If such a building component is not a fixture, such as being insufficiently attached to the building or being primarily attached to facilitate its own use, it may instead be considered a chattel owned by the strata lot owner. The responsibility to repair and maintain falls on the owner, although the strata corporation may have authority to remove it under its bylaws, subject to the prohibition against significantly unfair action: see Estrin v The Owners, Strata Plan LMS3758, 2023 BCCRT 350.

B. Parking and Storage Facilities

Issues arising from parking stalls often arise from how owner developers allocate stalls for sale.

When a strata lot contains one or more parking lots, the strata lot may be subject to strata fees, special levies, property taxes, other municipal levies, and municipal business licensing regulation.

Since January 1, 2014, strata corporations are required to disclose an Information Certificate, Form B of the SPR, listing which parking stalls and storage lockers have been allocated to a strata lot to prospective buyers of a strata lot. Parking is often contentious, depending on how parking stalls are designated and allocated.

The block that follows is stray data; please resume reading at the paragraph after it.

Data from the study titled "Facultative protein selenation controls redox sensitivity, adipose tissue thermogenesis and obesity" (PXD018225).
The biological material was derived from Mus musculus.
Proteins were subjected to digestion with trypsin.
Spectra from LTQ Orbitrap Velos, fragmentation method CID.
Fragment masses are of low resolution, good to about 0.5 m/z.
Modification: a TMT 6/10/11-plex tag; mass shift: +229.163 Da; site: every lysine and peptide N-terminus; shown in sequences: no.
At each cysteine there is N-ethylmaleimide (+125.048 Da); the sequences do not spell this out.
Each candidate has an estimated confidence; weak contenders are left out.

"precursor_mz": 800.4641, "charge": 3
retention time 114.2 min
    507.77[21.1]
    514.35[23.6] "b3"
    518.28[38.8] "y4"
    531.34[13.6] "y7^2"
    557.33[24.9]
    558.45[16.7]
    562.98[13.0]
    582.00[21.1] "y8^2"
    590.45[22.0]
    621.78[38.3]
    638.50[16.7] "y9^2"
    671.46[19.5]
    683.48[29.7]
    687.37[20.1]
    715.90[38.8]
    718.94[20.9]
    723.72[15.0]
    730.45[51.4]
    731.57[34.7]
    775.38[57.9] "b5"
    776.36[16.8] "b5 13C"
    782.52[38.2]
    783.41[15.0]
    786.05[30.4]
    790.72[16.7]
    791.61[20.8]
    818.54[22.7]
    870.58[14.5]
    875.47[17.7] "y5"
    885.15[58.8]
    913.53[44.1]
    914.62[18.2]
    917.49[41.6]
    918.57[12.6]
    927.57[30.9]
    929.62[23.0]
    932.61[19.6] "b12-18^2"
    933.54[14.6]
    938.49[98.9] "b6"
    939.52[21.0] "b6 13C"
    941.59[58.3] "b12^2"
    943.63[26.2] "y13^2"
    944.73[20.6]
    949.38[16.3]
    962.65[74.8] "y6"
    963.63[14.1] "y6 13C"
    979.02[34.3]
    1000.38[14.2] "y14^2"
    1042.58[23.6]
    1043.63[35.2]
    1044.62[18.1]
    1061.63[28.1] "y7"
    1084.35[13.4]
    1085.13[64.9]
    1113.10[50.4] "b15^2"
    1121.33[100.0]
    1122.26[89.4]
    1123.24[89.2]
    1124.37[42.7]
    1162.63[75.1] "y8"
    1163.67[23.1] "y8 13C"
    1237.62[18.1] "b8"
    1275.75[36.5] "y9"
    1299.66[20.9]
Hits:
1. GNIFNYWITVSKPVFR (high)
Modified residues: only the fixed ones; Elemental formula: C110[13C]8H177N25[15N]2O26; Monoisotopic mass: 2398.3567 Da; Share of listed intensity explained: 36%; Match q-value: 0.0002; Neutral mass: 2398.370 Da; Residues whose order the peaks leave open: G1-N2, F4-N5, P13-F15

1. Common Property

If parking is common property, the strata corporation has the authority to allocate stalls. The strata corporation must review and renew this allocation annually under section 76 of the SPA. This authority is limited by the strata corporation’s bylaws, and allocations that are significantly unfair to any strata lot owner may be challenged. This authority does not enable the owner developer to sell additional stalls.

2. Limited Common Property Designated on Strata Plan

If parking is designated on the strata plan as limited common property for a given strata lot, that strata lot owner has the full right to use the parking stall in accordance with the bylaws. This designation can only be modified by an amendment to the strata plan, which requires unanimous consent of all the owners.